As I showed up for yoga every other day, it got a little better. Not because I could do any of the poses, but because the instructor recognized that I was a special needs yoga person and began to bring me props—like a foam brick to put under my bottom while we did “Pigeon” or a long strap to attach to my feet and hold onto while we rocked on our backs in what they called “Happy Baby,” but felt to me more like “Cranky Toddler.”

            At home, my family delighted in my stories of my challenging yoga classes. I would explain a terribly complicated pose, and Jamie and Teenasia, ages 10 and 12, would immediately enter the pose on our kitchen floor and hold it for a minute before collapsing in giggles that I could not do it. Liam, 15, who inherited my non-flexibility, was more sympathetic, and suggested I just stick to running.

            But even as I measure my improvements in yoga in millimeters and nanoseconds, yoga is bringing me a gift that I had not expected. I am realizing, as I show up to yoga class, that yoga is making me more compassionate towards my children and their individual struggles. Childhood is a series of new and sometimes seemingly impossible tasks. From sitting still in church to complex word problems in math to managing emotions at home, each day Bill and I expect our children to try their best at tasks that may not come naturally. How often do we expect the same of ourselves? Adulthood brings the luxury of choosing comfort over challenge. I stay with my job because I’m successful at it; my home life and activities outside of work are usually within my reach. Yoga is different. Tipping over in the “Tree” pose as the rest of my classmates stand motionless reminds me that this may be how my daughter feels when she’s unable to do something than most kids consider simple. Yoga has made it possible for me to be kinder to my children when they flounder.


            So, for now at least, I’m continuing my yoga classes. I’m awkward and stiff and not graceful at all.  During the class I feel frustrated and wonder when it will be over. I’m doing something new and different and it’s so difficult. And I’m so thankful.

Pope Francis thoughts

Pope Francis thoughts
November, 2013

On a camping trip this past summer, I was sitting around the fire with some friends after the kids had gone to bed, and someone brought up how different regions of the United States have their own culture and personality. I commented that even though I had lived in Milwaukee almost my whole life, I didn’t think there was anything about me that was especially Midwestern. This caused my friend Frank, who was born and raised in Texas, went to Georgetown for college, lived out East and then moved to Wisconsin, to burst out laughing.
            “You are so incredibly Midwestern, you have no idea,” he said. “Everything about you is Midwestern. We could drop you anywhere in the U.S. and within 15 minutes, anyone who has traveled to any degree at all would identify you as Midwestern.”
            When I pressed him about what made me so obviously Midwestern, Frank said it wasn’t one thing—it was a thousand subtle things— from my make-up (or lack there of), to my values, to how I dressed, to what I cooked, to what I chose to talk about.
            “It’s not bad that you’re easy to identify,” Frank finally said, no doubt exhausted from all my questions and unable to find a polite way to tell me I was not nearly as sophisticated as I fancied myself. “We’re all products of our culture.”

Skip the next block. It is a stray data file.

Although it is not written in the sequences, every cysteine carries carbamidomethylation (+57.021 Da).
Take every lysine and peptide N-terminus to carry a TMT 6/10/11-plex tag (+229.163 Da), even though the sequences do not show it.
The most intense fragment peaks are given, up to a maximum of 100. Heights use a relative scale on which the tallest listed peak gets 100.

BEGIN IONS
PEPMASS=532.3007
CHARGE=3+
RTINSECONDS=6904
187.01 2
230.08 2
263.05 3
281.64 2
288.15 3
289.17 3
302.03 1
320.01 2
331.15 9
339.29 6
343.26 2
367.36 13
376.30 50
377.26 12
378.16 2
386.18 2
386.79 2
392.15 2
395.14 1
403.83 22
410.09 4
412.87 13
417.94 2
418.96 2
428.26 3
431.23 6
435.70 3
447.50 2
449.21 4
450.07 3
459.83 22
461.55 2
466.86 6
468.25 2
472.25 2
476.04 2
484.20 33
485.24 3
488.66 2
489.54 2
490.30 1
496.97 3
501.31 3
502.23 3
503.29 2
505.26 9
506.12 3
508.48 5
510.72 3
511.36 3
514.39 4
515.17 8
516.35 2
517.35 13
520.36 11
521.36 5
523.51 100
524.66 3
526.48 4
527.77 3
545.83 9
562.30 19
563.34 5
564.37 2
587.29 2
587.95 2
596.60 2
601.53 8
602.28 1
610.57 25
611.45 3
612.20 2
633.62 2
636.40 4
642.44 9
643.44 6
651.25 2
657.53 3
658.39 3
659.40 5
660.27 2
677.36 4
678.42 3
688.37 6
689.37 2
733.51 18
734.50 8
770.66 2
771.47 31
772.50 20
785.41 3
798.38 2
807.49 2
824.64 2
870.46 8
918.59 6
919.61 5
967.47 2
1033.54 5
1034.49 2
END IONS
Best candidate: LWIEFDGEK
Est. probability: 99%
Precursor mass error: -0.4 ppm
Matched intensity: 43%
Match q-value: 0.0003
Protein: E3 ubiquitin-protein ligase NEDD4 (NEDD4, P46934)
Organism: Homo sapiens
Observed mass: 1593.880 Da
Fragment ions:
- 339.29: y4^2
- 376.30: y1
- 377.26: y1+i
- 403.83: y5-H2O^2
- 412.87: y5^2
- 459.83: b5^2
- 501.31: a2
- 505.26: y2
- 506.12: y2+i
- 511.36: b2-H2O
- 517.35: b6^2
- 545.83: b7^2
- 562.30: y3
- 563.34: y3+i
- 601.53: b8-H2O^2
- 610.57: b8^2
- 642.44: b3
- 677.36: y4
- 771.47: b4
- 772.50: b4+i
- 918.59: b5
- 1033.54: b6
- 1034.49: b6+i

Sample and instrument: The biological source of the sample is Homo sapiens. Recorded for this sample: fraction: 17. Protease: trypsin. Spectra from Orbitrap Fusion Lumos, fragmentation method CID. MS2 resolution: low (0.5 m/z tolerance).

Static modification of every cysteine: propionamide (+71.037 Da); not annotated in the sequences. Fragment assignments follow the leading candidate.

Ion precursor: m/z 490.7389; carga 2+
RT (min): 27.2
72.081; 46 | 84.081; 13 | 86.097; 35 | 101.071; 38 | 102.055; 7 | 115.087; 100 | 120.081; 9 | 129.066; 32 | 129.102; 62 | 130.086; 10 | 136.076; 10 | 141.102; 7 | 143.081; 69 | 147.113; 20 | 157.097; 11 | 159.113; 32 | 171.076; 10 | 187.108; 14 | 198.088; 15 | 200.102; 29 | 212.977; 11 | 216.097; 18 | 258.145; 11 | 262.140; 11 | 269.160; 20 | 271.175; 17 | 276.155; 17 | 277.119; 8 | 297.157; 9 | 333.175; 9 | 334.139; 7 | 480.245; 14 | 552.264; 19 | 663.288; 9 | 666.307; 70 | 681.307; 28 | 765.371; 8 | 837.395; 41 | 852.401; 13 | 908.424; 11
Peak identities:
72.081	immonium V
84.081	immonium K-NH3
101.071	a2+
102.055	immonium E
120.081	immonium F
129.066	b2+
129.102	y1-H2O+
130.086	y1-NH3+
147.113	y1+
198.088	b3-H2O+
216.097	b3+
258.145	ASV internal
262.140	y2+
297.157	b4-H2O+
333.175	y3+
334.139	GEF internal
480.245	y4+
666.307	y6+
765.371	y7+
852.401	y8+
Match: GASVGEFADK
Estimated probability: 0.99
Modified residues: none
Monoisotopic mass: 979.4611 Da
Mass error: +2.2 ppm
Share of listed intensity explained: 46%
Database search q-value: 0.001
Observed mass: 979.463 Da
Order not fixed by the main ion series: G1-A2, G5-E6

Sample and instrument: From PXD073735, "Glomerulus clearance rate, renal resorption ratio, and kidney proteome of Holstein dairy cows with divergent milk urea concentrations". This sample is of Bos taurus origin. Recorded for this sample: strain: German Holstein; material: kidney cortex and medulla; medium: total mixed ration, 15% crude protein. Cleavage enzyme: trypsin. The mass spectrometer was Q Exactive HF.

Webster Merriman defines culture as a way of thinking, behaving, or working that exists in a place or organization.  If I am recognizably Midwestern (as I have come to accept), am I also perceptibly Catholic? What does it mean to think, behave or work as a Catholic so much that you are recognized as such?
            Within the organization of the Catholic Church, those who have positions of leadership define what it means to be culturally Catholic — what it means to  think, behave and work as a Catholic. Those of us who sit in the pews or whose children attend Catholic schools absorb the messages of the leadership — sometimes without even realizing it — and think, behave and work accordingly. The baby boomer jokes about “Catholic guilt” came from a pre-Vatican II Catholic cultural emphasis on sin. Today’s Gen X and Y Catholics, now in our 30s and 40s don’t carry the same type of Catholic guilt that our parents do. By the time we came along, Catholic leadership had changed direction, giving less emphasis to sin, and more to community, reconciliation and peace.
            Pope Francis’ focus on the poor is defining our current Catholic culture, pulling us rightfully back to our roots — to Jesus, who said nothing about Canon law or establishment of a church hierarchy, and everything about loving our neighbor and helping the marginalized. Pope Francis, by repeatedly speaking of service to the poor; of more equal redistribution of wealth; of the protection of the most vulnerable, is defining the culture of Catholicism. To be Catholic, Pope Francis says with both his words and his actions, is to allow our faith to propel us to serve those who are in need. “Let us never forget that authentic power is service,” he said in one of his first homilies as Pope, “and that the Pope too, when exercising power, must enter ever more fully into that service which has its radiant culmination on the Cross.”
            Just four months into his papacy, Pope Francis was dubbed the “slum Pope” for his work with the poor and a visit to the shanty towns in Rio de Janeiro. On World Youth Day, he urged young Catholics to make a “mess” of their dioceses by taking their faith to the streets. "I want to see the church get closer to the people. I want to get rid of clericalism, the mundane, this closing ourselves off within ourselves, in our parishes, schools or structures. Because these need to get out!" Pope Francis said.